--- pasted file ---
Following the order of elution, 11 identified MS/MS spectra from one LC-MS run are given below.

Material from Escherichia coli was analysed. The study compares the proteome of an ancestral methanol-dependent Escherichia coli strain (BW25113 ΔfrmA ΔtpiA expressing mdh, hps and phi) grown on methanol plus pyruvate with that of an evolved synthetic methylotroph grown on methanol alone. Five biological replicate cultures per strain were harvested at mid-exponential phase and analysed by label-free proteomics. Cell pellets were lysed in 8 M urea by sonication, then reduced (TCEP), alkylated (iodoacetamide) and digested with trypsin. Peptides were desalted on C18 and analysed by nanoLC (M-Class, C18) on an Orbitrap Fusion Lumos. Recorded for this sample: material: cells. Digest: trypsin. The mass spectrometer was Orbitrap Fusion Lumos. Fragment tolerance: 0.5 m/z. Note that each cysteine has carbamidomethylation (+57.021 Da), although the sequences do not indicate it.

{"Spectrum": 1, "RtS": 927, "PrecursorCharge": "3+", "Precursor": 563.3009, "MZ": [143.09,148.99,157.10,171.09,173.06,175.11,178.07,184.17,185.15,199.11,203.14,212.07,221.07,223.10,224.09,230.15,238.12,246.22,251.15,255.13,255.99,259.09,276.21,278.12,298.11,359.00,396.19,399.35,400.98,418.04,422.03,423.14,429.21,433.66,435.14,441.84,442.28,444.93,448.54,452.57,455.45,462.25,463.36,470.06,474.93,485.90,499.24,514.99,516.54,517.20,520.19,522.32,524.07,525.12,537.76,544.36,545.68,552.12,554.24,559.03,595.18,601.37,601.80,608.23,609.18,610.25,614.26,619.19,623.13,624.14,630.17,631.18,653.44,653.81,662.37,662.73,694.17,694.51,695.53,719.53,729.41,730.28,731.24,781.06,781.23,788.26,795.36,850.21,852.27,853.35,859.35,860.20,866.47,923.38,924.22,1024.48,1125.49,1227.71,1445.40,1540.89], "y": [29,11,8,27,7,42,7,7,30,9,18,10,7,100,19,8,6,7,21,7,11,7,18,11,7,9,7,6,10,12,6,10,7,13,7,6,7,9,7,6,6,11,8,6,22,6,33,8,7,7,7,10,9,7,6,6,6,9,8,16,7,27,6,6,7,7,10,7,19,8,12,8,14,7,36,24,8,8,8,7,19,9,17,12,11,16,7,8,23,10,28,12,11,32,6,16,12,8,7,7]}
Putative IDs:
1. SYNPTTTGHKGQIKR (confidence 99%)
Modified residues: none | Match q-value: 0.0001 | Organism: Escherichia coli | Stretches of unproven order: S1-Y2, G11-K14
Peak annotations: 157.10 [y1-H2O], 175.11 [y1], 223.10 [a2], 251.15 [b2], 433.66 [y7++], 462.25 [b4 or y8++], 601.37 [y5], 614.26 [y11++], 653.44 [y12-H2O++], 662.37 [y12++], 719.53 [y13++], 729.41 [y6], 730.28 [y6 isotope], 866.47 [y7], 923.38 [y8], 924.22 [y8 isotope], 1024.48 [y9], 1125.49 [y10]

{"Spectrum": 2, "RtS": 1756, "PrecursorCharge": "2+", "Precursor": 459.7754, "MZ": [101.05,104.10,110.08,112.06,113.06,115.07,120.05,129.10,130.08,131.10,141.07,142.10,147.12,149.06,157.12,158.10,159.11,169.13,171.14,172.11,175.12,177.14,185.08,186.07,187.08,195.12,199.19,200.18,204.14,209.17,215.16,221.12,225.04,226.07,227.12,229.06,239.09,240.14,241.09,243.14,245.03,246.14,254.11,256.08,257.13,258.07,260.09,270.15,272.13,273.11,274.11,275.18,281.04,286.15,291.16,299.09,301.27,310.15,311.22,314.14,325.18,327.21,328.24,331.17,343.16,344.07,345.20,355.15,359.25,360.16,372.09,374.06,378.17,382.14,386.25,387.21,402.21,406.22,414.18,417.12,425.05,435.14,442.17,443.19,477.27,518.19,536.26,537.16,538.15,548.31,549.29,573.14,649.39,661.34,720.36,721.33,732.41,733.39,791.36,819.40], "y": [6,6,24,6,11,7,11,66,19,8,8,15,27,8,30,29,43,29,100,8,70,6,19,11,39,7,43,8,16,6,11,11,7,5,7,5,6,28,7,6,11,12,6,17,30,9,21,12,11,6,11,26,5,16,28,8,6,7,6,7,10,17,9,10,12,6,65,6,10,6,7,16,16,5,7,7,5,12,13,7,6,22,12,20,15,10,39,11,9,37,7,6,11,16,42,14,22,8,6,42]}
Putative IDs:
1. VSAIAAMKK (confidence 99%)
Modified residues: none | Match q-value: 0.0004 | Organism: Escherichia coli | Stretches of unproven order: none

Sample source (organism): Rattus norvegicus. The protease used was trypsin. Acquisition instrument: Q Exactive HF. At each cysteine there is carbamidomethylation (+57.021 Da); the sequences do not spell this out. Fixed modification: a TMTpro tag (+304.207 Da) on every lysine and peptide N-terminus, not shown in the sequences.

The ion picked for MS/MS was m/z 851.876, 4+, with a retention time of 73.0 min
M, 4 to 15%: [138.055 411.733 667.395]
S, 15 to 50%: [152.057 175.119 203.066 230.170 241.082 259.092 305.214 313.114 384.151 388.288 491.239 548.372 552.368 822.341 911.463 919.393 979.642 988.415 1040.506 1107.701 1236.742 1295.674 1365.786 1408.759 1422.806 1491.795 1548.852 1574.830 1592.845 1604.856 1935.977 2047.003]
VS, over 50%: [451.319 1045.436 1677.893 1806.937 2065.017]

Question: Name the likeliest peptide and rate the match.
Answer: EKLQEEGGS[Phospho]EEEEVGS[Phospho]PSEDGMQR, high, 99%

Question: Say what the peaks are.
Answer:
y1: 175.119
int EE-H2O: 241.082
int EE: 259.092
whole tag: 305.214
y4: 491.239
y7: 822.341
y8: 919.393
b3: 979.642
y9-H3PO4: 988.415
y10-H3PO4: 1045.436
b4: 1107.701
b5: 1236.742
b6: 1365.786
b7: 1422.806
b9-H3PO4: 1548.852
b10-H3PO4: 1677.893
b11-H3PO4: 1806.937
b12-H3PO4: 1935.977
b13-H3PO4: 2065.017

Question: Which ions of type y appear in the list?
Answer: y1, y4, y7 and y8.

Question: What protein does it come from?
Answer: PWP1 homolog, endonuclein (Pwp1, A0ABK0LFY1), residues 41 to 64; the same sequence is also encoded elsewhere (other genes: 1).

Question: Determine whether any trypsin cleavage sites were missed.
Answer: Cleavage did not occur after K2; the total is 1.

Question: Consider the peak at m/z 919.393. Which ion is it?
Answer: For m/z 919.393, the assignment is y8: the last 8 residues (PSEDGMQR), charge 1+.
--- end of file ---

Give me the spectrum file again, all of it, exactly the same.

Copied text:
Following the order of elution, 11 identified MS/MS spectra from one LC-MS run are given below.

Material from Escherichia coli was analysed. The study compares the proteome of an ancestral methanol-dependent Escherichia coli strain (BW25113 ΔfrmA ΔtpiA expressing mdh, hps and phi) grown on methanol plus pyruvate with that of an evolved synthetic methylotroph grown on methanol alone. Five biological replicate cultures per strain were harvested at mid-exponential phase and analysed by label-free proteomics. Cell pellets were lysed in 8 M urea by sonication, then reduced (TCEP), alkylated (iodoacetamide) and digested with trypsin. Peptides were desalted on C18 and analysed by nanoLC (M-Class, C18) on an Orbitrap Fusion Lumos. Recorded for this sample: material: cells. Digest: trypsin. The mass spectrometer was Orbitrap Fusion Lumos. Fragment tolerance: 0.5 m/z. Note that each cysteine has carbamidomethylation (+57.021 Da), although the sequences do not indicate it.

{"Spectrum": 1, "RtS": 927, "PrecursorCharge": "3+", "Precursor": 563.3009, "MZ": [143.09,148.99,157.10,171.09,173.06,175.11,178.07,184.17,185.15,199.11,203.14,212.07,221.07,223.10,224.09,230.15,238.12,246.22,251.15,255.13,255.99,259.09,276.21,278.12,298.11,359.00,396.19,399.35,400.98,418.04,422.03,423.14,429.21,433.66,435.14,441.84,442.28,444.93,448.54,452.57,455.45,462.25,463.36,470.06,474.93,485.90,499.24,514.99,516.54,517.20,520.19,522.32,524.07,525.12,537.76,544.36,545.68,552.12,554.24,559.03,595.18,601.37,601.80,608.23,609.18,610.25,614.26,619.19,623.13,624.14,630.17,631.18,653.44,653.81,662.37,662.73,694.17,694.51,695.53,719.53,729.41,730.28,731.24,781.06,781.23,788.26,795.36,850.21,852.27,853.35,859.35,860.20,866.47,923.38,924.22,1024.48,1125.49,1227.71,1445.40,1540.89], "y": [29,11,8,27,7,42,7,7,30,9,18,10,7,100,19,8,6,7,21,7,11,7,18,11,7,9,7,6,10,12,6,10,7,13,7,6,7,9,7,6,6,11,8,6,22,6,33,8,7,7,7,10,9,7,6,6,6,9,8,16,7,27,6,6,7,7,10,7,19,8,12,8,14,7,36,24,8,8,8,7,19,9,17,12,11,16,7,8,23,10,28,12,11,32,6,16,12,8,7,7]}
Putative IDs:
1. SYNPTTTGHKGQIKR (confidence 99%)
Modified residues: none | Match q-value: 0.0001 | Organism: Escherichia coli | Stretches of unproven order: S1-Y2, G11-K14
Peak annotations: 157.10 [y1-H2O], 175.11 [y1], 223.10 [a2], 251.15 [b2], 433.66 [y7++], 462.25 [b4 or y8++], 601.37 [y5], 614.26 [y11++], 653.44 [y12-H2O++], 662.37 [y12++], 719.53 [y13++], 729.41 [y6], 730.28 [y6 isotope], 866.47 [y7], 923.38 [y8], 924.22 [y8 isotope], 1024.48 [y9], 1125.49 [y10]

{"Spectrum": 2, "RtS": 1756, "PrecursorCharge": "2+", "Precursor": 459.7754, "MZ": [101.05,104.10,110.08,112.06,113.06,115.07,120.05,129.10,130.08,131.10,141.07,142.10,147.12,149.06,157.12,158.10,159.11,169.13,171.14,172.11,175.12,177.14,185.08,186.07,187.08,195.12,199.19,200.18,204.14,209.17,215.16,221.12,225.04,226.07,227.12,229.06,239.09,240.14,241.09,243.14,245.03,246.14,254.11,256.08,257.13,258.07,260.09,270.15,272.13,273.11,274.11,275.18,281.04,286.15,291.16,299.09,301.27,310.15,311.22,314.14,325.18,327.21,328.24,331.17,343.16,344.07,345.20,355.15,359.25,360.16,372.09,374.06,378.17,382.14,386.25,387.21,402.21,406.22,414.18,417.12,425.05,435.14,442.17,443.19,477.27,518.19,536.26,537.16,538.15,548.31,549.29,573.14,649.39,661.34,720.36,721.33,732.41,733.39,791.36,819.40], "y": [6,6,24,6,11,7,11,66,19,8,8,15,27,8,30,29,43,29,100,8,70,6,19,11,39,7,43,8,16,6,11,11,7,5,7,5,6,28,7,6,11,12,6,17,30,9,21,12,11,6,11,26,5,16,28,8,6,7,6,7,10,17,9,10,12,6,65,6,10,6,7,16,16,5,7,7,5,12,13,7,6,22,12,20,15,10,39,11,9,37,7,6,11,16,42,14,22,8,6,42]}
Putative IDs:
1. VSAIAAMKK (confidence 99%)
Modified residues: none | Match q-value: 0.0004 | Organism: Escherichia coli | Stretches of unproven order: none

Sample source (organism): Rattus norvegicus. The protease used was trypsin. Acquisition instrument: Q Exactive HF. At each cysteine there is carbamidomethylation (+57.021 Da); the sequences do not spell this out. Fixed modification: a TMTpro tag (+304.207 Da) on every lysine and peptide N-terminus, not shown in the sequences.

The ion picked for MS/MS was m/z 851.876, 4+, with a retention time of 73.0 min
M, 4 to 15%: [138.055 411.733 667.395]
S, 15 to 50%: [152.057 175.119 203.066 230.170 241.082 259.092 305.214 313.114 384.151 388.288 491.239 548.372 552.368 822.341 911.463 919.393 979.642 988.415 1040.506 1107.701 1236.742 1295.674 1365.786 1408.759 1422.806 1491.795 1548.852 1574.830 1592.845 1604.856 1935.977 2047.003]
VS, over 50%: [451.319 1045.436 1677.893 1806.937 2065.017]

Question: Name the likeliest peptide and rate the match.
Answer: EKLQEEGGS[Phospho]EEEEVGS[Phospho]PSEDGMQR, high, 99%

Question: Say what the peaks are.
Answer:
y1: 175.119
int EE-H2O: 241.082
int EE: 259.092
whole tag: 305.214
y4: 491.239
y7: 822.341
y8: 919.393
b3: 979.642
y9-H3PO4: 988.415
y10-H3PO4: 1045.436
b4: 1107.701
b5: 1236.742
b6: 1365.786
b7: 1422.806
b9-H3PO4: 1548.852
b10-H3PO4: 1677.893
b11-H3PO4: 1806.937
b12-H3PO4: 1935.977
b13-H3PO4: 2065.017

Question: Which ions of type y appear in the list?
Answer: y1, y4, y7 and y8.

Question: What protein does it come from?
Answer: PWP1 homolog, endonuclein (Pwp1, A0ABK0LFY1), residues 41 to 64; the same sequence is also encoded elsewhere (other genes: 1).

Question: Determine whether any trypsin cleavage sites were missed.
Answer: Cleavage did not occur after K2; the total is 1.

Question: Consider the peak at m/z 919.393. Which ion is it?
Answer: For m/z 919.393, the assignment is y8: the last 8 residues (PSEDGMQR), charge 1+.